Shortly after I graduated from high school,I worked with a man who had lived in Hungary before the fall of the Iron Curtain.
I would ask him about his life back in Hungary,probably too much.The things he told me would probably shock most youth today.
He told me of the bread lines,crushing poverty,people living in constant fear,and things like that.
I remember how he told me a story about how he would spend Friday night with his friends.The three or four of them would gather in his one bedroom apartment and huddle around a little transistor radio to listen to Rock and Roll broadcast out of West Germany.He went on to tell me how the had to make sure the radio was not turned up too loud,lest his neighbor turn him in to the police.
Apparently it was illegal to listen to western broadcasts,but they did it anyway.The way his eyes would light up when he would talk about AC-DC or The Scorpions.He just absolutely lit up,you wouldn’t believe it.I think we’ll never understand what something like Rock and Roll meant to someone in his circumstance.He never said so,but I think it was like a beacon of hope to him.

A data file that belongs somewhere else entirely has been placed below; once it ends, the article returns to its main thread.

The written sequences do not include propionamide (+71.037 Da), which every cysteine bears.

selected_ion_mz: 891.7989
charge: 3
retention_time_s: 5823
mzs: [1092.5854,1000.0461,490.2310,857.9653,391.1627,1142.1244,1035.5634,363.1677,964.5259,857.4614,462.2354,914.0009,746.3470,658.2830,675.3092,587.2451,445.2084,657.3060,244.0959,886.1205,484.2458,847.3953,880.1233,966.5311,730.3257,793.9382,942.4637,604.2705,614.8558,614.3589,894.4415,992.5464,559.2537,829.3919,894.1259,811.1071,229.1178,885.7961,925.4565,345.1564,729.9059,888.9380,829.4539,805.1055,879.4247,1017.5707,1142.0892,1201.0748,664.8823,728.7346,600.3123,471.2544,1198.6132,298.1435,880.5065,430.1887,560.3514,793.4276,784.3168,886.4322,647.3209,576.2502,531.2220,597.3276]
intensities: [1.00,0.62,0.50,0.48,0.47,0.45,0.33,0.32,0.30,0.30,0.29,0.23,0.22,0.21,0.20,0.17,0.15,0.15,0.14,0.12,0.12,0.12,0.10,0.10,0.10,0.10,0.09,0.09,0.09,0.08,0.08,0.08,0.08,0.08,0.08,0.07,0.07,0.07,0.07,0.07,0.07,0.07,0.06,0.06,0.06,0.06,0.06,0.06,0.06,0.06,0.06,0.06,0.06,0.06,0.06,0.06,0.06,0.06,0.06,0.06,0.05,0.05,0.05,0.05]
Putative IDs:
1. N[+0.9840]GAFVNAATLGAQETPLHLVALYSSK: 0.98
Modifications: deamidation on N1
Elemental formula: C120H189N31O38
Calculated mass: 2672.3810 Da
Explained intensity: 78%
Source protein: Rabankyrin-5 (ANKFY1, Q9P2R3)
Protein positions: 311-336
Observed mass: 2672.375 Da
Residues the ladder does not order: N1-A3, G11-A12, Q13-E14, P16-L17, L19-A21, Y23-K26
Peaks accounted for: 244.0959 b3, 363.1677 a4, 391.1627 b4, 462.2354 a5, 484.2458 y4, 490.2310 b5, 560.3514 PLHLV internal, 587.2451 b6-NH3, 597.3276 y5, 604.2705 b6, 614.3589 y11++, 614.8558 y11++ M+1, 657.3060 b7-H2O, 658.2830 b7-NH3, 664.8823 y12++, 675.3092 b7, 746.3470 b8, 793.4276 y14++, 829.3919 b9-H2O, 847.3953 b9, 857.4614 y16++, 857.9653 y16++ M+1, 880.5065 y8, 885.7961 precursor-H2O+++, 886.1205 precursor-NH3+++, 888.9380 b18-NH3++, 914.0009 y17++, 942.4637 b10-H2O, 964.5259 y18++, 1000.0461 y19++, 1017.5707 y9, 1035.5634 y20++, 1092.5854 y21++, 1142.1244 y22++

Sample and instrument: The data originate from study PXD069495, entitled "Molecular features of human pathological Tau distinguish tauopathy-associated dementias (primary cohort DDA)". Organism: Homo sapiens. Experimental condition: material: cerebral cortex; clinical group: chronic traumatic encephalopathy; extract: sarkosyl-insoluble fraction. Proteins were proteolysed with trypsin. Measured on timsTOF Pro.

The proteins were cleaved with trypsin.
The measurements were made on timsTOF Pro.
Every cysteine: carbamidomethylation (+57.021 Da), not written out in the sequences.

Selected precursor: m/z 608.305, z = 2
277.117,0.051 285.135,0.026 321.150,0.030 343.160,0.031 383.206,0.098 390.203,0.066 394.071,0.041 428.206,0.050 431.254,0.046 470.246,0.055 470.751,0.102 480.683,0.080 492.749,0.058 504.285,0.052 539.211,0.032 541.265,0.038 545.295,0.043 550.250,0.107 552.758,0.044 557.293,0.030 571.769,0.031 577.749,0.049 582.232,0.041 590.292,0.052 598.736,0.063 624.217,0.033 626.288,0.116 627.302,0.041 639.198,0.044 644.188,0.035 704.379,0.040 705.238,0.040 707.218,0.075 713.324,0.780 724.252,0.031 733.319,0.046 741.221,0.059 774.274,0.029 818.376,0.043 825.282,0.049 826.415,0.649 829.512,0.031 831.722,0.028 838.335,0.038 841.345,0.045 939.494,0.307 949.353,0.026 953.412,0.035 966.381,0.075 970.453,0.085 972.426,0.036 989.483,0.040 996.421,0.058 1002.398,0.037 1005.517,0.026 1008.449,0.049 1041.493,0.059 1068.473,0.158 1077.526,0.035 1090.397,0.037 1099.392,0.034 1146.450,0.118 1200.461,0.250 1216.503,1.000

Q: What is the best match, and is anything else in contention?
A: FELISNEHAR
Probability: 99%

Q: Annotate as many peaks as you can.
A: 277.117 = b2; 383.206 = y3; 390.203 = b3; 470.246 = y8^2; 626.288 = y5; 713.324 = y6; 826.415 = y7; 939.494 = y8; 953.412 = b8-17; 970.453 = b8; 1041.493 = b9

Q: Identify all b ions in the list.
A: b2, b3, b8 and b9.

They would do this every Friday,while drinking homemade booze,because they couldn’t afford to buy booze,even if they could find it.When I went over to his apartment one time,he still made his own blueberry hooch.Pretty tasty…
Well,one day I asked him why he left.He looked at me with this expression like I had insulted him.He asked me right back “How would you feel if every time you went to the grocery store,the shelves were empty?”.He then proceeded to tell me of how he would wait in a line that ran around the building in the hope that MAYBE he could find a loaf of stale bread.Not bread like we know it,but something like a hard cake of brown meal.As for meat,forget about it.They would occasionally get some sausage at the store,but never enough to go around.
He told me how he was shocked the first time he went to an American grocery store.Not only did we have bread,but twenty kinds of bread,SOFT bread.He said to me”You don’t know how good you have it here in America”.
He was right,most of us don’t know how good we have it here.
He escaped from Hungary about a year before the Iron Curtain fell,and he never would talk about how exactly he got out.I guess some part of him was afraid of outing his friends that were still back in Hungary.I’m sure it would have been quite a story.
He eventually brought his wife and kids over here,along with his father.I lost track of him since,and I wish I had kept in touch with him.His knowledge would be invaluable in the coming collapse.